This increase of interest in starting a business shows that workers are interested in something better and different than the status quo. The pandemic has caused a cultural shift, a longing for something new and better than the old way of doing things. And, encouragingly, the Census Bureau has stated that many of these businesses will be “high-propensity,” meaning they’re likely to create jobs. 

    As a short-term fix to The Great Resignation and losing employees, many small business owners are moving business operations in-house, limiting marketing spend, taking on more responsibilities and hiring temporary employees or independent contractors

    While these mitigation techniques are a great short-term fix to the labor shortage, they’re not a long-term solution. 

    How Small Businesses Can Overcome a Labor Shortage

    When most people first think of employee retention, they immediately jump to salary and promotions. While those don’t hurt, there’s so much more you can do to retain and hire great employees and overcome this labor shortage. Here are some business practices for addressing the labor shortage.

    Create a People-First Workplace Culture

    The number one thing you can do to help retain employees and overcome this labor shortage is to create a people-first workplace culture. Your employees are the most important resource in your business; they should be treated as such.

    Creating a people-first workplace means making policies and buying tools that position your employees as your top priority.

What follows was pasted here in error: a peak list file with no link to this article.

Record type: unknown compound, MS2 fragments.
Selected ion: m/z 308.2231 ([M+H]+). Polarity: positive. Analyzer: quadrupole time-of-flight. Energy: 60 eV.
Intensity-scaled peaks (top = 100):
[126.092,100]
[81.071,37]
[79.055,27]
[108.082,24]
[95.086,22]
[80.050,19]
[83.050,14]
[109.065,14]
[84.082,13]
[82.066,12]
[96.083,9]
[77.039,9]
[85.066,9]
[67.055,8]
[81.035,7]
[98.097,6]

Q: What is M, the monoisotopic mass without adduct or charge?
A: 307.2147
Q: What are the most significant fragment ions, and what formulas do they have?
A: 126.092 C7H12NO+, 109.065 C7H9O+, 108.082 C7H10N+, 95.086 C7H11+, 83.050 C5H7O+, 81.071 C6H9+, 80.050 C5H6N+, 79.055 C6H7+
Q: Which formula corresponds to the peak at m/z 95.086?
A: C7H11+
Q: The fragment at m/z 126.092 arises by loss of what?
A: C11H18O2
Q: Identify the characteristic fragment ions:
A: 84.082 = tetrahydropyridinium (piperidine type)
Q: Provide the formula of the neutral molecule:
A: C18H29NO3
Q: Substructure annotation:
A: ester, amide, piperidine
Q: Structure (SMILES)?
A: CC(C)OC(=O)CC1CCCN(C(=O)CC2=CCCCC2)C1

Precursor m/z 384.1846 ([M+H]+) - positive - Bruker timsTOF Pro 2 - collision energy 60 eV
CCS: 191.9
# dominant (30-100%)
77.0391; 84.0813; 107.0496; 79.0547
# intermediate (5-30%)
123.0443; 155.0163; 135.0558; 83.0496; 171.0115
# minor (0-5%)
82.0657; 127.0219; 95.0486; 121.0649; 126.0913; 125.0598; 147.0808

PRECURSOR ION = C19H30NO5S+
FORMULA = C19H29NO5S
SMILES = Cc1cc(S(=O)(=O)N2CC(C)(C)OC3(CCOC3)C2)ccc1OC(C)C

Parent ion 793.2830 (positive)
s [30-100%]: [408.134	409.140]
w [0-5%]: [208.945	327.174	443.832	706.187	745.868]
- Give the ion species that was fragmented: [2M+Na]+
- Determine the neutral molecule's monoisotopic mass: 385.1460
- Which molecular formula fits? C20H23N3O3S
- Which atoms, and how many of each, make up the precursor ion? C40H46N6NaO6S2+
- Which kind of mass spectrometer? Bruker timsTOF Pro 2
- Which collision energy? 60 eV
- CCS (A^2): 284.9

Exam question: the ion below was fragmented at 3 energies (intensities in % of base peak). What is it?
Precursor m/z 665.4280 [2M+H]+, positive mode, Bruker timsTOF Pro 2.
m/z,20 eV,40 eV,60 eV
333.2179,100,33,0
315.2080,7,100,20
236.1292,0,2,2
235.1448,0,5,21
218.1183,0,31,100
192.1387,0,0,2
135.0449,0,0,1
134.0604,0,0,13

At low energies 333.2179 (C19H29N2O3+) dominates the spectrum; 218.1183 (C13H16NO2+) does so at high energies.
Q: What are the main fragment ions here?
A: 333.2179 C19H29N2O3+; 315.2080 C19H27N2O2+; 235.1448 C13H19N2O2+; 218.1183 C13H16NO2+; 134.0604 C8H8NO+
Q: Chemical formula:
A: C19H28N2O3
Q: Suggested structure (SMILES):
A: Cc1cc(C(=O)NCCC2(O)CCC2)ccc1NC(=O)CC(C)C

Make Space for Work and Life

    Your employees have a life outside of work. When the work culture demands employees are in work mode at all times, it leaves little space for anything else and creates an environment where burnout is rife.

    As the employer and business owner, it’s your job to create a workplace with boundaries that leave space for employees to have a life outside of work.

    Make Flexibility a Cornerstone of Your Culture

    One of the theories behind The Great Resignation is that employees are leaving their current jobs in search of more flexibility. Workers want to be able to work from home and have flexibility in their workday to be able to handle personal tasks such as caregiving and errands. When you provide employees with flexibility, you support them in living a fulfilled, happy life.

    Integrate Inclusion into Your Culture

    Creating a culture of inclusion means that your workplace is somewhere that anyone can feel safe and comfortable. To create an inclusive environment, you can:

    • Create an inclusive language guide to use for internal and external communications.
    • Make hiring policies to encourage inclusion.
    • Include diversity training and programming.

    Provide a Competitive Salary